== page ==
Why has the #MeToo revolution spared Woody Allen?
By Dylan Farrow
Editor’s Note: Woody Allen, who declined to comment prior to publication, has long denied the allegations described in this Op-Ed. Dylan Farrow’s allegations against Allen were investigated by sex-abuse experts at Yale-New Haven Hospital, who found no evidence of abuse. Some questioned their methodology. A state’s attorney in Connecticut said he had “probable cause” to prosecute in 1993 but did not file charges.
We are in the midst of a revolution. From allegations against studio heads and journalists, to hotel maids recounting abuses on the job, women are exposing the truth and men are losing their jobs. But the revolution has been selective.
I have long maintained that when I was 7 years old, Woody Allen led me into an attic, away from the babysitters who had been instructed never to leave me alone with him. He then sexually assaulted me. I told the truth to the authorities then, and I have been telling it, unaltered, for more than 20 years. Why is it that Harvey Weinstein and other accused celebrities have been cast out by Hollywood, while Allen recently secured a multimillion-dollar distribution deal with Amazon, greenlit by former Amazon Studios executive Roy Price before he was suspended over sexual misconduct allegations? Allen’s latest feature, “Wonder Wheel,” was released theatrically on Dec. 1.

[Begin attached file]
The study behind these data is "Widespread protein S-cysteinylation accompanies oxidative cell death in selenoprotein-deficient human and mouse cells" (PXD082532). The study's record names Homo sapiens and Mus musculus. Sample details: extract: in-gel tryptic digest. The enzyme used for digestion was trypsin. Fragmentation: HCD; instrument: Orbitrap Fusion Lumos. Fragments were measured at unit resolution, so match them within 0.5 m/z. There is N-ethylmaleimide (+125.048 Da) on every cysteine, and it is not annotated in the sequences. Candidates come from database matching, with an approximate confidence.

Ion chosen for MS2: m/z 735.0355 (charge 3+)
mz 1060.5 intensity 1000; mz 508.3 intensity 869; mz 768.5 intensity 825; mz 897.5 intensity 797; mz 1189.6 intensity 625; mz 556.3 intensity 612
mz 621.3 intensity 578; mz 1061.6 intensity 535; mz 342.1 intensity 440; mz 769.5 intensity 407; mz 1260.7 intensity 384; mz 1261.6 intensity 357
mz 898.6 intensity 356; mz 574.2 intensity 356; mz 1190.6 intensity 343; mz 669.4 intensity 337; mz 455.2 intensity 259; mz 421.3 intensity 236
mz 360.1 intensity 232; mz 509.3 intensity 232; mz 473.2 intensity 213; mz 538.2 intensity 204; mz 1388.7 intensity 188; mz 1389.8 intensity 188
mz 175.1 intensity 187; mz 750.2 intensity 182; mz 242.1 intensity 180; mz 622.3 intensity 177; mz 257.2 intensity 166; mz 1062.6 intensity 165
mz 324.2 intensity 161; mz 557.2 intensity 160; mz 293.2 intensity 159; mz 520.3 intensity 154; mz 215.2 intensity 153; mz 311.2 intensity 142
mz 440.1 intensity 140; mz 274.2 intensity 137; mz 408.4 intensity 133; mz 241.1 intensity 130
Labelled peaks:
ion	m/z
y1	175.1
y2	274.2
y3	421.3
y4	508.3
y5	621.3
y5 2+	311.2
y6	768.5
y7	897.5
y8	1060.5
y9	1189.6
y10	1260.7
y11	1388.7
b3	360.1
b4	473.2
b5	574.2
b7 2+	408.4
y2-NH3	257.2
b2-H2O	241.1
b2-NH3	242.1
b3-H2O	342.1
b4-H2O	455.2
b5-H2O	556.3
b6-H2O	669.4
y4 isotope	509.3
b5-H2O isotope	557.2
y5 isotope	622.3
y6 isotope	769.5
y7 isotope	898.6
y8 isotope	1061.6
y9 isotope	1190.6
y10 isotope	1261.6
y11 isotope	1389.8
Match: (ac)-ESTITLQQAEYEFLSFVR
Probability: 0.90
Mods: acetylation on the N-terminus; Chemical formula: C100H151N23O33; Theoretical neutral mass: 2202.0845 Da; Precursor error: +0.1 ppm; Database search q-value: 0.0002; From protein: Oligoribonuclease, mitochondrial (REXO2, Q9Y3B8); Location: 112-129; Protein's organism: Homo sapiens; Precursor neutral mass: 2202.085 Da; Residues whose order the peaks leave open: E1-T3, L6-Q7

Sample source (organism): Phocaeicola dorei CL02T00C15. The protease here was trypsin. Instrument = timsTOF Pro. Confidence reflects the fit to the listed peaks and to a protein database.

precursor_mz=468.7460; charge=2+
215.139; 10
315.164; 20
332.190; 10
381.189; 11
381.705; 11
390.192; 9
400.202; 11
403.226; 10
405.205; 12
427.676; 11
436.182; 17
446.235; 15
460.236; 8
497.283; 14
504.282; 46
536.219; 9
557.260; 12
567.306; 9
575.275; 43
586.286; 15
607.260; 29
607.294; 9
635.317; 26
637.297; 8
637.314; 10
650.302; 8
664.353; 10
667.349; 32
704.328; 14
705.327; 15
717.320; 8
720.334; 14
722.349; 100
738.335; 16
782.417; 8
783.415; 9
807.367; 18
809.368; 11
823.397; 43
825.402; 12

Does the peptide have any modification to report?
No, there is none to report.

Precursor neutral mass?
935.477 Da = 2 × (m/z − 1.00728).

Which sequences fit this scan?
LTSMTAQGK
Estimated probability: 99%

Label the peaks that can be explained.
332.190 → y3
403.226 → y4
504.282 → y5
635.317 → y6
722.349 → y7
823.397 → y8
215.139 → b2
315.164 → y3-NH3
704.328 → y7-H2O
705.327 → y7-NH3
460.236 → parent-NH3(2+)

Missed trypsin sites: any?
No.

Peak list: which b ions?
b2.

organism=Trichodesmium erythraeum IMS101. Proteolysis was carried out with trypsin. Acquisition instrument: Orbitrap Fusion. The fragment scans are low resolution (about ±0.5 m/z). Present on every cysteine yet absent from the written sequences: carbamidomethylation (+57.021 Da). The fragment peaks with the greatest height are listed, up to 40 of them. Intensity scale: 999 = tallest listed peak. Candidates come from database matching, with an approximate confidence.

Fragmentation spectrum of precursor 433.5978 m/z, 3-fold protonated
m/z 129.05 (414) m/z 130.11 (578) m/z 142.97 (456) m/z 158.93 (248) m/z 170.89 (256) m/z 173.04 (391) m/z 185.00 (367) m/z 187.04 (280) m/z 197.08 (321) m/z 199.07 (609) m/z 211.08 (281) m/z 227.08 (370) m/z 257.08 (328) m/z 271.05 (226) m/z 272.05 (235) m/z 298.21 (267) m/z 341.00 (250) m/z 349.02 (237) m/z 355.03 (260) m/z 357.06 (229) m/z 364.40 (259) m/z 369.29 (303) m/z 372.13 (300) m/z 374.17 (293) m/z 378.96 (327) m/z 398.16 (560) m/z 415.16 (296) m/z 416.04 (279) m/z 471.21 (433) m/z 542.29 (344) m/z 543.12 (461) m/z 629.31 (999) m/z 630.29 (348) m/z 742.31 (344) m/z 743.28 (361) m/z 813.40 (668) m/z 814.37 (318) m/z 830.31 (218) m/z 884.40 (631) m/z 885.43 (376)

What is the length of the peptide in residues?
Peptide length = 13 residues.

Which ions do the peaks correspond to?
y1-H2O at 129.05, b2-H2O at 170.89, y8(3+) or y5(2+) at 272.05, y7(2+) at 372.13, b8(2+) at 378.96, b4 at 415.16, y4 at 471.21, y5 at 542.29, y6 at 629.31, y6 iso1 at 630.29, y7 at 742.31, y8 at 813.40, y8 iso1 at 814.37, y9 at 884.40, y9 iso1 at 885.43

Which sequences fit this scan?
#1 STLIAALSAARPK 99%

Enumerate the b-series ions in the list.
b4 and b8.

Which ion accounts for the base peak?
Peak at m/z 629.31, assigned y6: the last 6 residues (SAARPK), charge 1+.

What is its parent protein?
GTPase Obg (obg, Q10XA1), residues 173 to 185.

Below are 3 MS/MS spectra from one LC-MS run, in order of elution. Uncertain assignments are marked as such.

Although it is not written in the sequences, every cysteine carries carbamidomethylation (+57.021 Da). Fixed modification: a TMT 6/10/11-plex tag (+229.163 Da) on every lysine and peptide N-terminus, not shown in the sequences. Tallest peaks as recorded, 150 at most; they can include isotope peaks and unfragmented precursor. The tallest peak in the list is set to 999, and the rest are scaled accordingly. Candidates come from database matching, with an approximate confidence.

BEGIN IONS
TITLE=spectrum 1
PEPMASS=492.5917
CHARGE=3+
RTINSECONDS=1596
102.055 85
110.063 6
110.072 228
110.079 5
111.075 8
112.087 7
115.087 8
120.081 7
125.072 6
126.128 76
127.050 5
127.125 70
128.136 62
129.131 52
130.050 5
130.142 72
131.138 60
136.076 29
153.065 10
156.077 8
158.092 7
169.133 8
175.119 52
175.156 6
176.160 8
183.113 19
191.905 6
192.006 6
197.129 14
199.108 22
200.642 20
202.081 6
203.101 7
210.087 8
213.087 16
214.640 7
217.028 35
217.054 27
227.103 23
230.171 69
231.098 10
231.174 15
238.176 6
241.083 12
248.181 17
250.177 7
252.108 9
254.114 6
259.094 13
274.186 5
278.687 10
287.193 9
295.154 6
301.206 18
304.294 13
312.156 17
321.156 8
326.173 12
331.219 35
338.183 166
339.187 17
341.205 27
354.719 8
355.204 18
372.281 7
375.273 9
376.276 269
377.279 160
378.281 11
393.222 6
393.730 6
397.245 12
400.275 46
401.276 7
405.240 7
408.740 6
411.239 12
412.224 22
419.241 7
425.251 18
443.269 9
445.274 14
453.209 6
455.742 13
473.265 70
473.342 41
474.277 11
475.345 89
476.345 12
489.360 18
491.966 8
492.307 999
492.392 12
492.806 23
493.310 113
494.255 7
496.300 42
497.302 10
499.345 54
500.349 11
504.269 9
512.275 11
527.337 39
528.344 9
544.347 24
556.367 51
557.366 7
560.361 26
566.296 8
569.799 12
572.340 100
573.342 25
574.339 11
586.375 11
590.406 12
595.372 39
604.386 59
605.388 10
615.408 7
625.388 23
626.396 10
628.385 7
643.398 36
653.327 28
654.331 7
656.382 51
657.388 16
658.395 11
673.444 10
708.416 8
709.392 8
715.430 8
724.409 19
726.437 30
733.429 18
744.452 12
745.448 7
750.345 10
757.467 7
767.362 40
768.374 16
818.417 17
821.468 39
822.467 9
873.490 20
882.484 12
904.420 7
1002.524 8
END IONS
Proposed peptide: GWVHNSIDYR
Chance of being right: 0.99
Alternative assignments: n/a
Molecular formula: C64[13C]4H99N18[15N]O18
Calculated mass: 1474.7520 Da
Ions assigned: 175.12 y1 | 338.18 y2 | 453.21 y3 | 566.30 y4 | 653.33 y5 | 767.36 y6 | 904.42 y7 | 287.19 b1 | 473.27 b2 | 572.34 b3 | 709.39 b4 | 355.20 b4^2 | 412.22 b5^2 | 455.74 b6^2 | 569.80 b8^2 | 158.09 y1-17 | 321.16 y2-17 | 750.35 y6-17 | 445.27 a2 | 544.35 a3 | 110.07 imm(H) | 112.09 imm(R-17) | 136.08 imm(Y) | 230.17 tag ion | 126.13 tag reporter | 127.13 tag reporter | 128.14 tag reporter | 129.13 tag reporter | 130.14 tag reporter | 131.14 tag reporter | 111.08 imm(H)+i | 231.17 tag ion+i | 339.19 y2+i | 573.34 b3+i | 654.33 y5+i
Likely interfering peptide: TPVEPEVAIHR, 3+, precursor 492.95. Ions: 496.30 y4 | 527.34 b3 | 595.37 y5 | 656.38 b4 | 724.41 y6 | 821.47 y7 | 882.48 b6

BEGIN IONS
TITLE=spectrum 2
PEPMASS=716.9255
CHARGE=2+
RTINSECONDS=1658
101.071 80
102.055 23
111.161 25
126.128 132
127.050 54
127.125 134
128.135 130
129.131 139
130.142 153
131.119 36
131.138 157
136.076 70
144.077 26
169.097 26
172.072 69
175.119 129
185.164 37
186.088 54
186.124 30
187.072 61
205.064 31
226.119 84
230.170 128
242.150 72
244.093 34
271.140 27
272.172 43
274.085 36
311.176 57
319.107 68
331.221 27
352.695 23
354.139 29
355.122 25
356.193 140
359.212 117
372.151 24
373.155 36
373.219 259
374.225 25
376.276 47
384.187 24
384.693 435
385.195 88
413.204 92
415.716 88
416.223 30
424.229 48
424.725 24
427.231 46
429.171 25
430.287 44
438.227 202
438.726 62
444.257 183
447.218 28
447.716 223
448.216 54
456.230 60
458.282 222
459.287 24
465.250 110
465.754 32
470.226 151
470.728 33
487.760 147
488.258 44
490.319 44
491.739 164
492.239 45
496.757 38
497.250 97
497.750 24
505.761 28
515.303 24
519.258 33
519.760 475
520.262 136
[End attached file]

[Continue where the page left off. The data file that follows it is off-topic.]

Allen denies my allegations. But this is not a “he said, child said” situation. Allen’s pattern of inappropriate behavior — putting his thumb in my mouth, climbing into bed with me in his underwear, constant grooming and touching — was witnessed by friends and family members. At the time of the alleged assault, he was in therapy for his conduct towards me. Three eyewitnesses substantiated my account, including a babysitter who saw Allen with his head buried in my lap after he had taken off my underwear. Allen refused to take a polygraph administered by the Connecticut state police.